While that may sound intense, mergers and acquisitions, if done well, can drive growth, strengthen operations, and create a new work environment. It is more critical than ever to think strategically about your change strategy.
To join the exclusive list of M&A success stories, companies must manage change effectively, placing the employee experience at the heart of their efforts. Whether it is planning the technical and operational aspects of a merger, overcoming fear and uncertainty or fostering a healthy company culture, engaging people in the process is the key to making it all work.
Mergers and acquisitions following a global crisis can take on a completely new dimension, with employees concerned about their job security, their health and their families’ wellbeing. Adding new leadership, systems integration, business processes reconfiguration and an array of other complex activities required to make the merging companies act as one can make people lose focus and reduce productivity. Any significant missteps can wreak havoc within the organization, frustrating employees and customers alike.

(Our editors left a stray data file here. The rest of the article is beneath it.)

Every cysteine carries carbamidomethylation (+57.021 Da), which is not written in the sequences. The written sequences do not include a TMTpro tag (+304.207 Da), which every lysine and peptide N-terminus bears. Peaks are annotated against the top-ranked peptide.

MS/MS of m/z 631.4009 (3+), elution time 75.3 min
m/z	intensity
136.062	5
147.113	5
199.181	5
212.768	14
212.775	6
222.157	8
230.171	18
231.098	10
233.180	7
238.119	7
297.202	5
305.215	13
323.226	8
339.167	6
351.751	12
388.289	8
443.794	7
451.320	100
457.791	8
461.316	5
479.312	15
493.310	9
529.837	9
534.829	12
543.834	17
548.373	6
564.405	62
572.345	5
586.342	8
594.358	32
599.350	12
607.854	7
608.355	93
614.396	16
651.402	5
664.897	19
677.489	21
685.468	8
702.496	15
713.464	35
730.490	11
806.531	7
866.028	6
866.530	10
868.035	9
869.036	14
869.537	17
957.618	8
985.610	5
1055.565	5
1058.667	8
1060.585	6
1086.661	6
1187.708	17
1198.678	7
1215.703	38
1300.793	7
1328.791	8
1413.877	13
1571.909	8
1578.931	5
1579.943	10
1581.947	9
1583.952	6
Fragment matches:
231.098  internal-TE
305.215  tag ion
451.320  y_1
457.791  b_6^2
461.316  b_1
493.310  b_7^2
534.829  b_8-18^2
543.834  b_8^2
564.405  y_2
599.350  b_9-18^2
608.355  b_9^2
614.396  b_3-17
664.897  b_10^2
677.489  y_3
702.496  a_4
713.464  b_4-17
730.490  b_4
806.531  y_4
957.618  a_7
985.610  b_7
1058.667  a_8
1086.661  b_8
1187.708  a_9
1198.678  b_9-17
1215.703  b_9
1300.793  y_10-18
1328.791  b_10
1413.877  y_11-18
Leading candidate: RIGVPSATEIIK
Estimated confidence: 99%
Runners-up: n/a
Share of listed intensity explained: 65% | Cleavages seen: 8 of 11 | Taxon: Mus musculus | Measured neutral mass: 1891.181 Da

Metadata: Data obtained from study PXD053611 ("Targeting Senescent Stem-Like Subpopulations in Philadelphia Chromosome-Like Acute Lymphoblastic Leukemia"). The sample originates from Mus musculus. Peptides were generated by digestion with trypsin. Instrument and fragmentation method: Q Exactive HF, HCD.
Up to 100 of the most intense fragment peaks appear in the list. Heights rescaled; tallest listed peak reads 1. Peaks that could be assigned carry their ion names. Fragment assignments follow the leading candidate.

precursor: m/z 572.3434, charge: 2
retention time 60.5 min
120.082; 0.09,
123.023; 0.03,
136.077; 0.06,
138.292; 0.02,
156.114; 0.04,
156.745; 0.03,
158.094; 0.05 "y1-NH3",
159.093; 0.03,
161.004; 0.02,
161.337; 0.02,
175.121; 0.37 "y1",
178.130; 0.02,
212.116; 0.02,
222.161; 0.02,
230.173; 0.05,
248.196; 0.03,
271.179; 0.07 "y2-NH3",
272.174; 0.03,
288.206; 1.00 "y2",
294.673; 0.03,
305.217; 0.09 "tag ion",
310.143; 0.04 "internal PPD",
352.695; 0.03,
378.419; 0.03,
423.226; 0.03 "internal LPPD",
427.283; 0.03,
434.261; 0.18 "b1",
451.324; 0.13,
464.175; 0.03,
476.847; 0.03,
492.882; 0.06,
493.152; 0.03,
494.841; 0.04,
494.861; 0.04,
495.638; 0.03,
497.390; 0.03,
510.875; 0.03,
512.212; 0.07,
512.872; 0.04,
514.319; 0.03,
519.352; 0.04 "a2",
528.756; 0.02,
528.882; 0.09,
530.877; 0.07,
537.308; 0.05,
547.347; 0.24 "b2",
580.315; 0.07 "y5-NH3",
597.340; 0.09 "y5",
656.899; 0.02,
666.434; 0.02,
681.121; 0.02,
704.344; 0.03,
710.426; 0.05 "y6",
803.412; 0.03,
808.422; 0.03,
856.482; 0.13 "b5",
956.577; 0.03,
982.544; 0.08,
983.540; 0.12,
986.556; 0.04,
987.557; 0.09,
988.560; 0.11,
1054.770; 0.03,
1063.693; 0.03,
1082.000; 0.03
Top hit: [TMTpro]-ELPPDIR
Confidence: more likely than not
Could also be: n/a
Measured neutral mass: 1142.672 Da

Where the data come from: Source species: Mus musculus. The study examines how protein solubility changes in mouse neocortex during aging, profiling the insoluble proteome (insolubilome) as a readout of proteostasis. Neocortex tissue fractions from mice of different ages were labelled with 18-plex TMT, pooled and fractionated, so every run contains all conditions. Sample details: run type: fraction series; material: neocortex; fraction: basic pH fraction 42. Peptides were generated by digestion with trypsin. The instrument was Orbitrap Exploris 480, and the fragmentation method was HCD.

Planning strategically for the human impact of change by focusing on culture and the way people work can make all the difference. The COVID-19 pandemic has already changed the way we work. Adding a merger or acquisition to the mix requires employers to respond to the needs of employees and of the business, while also planning carefully for how to return to work in a new organization and reinventing what a combined organization looks like. Learn more about how companies overall are responding, returning and reinventing in the Mercer article Insights from Asia: Managing Return to Work.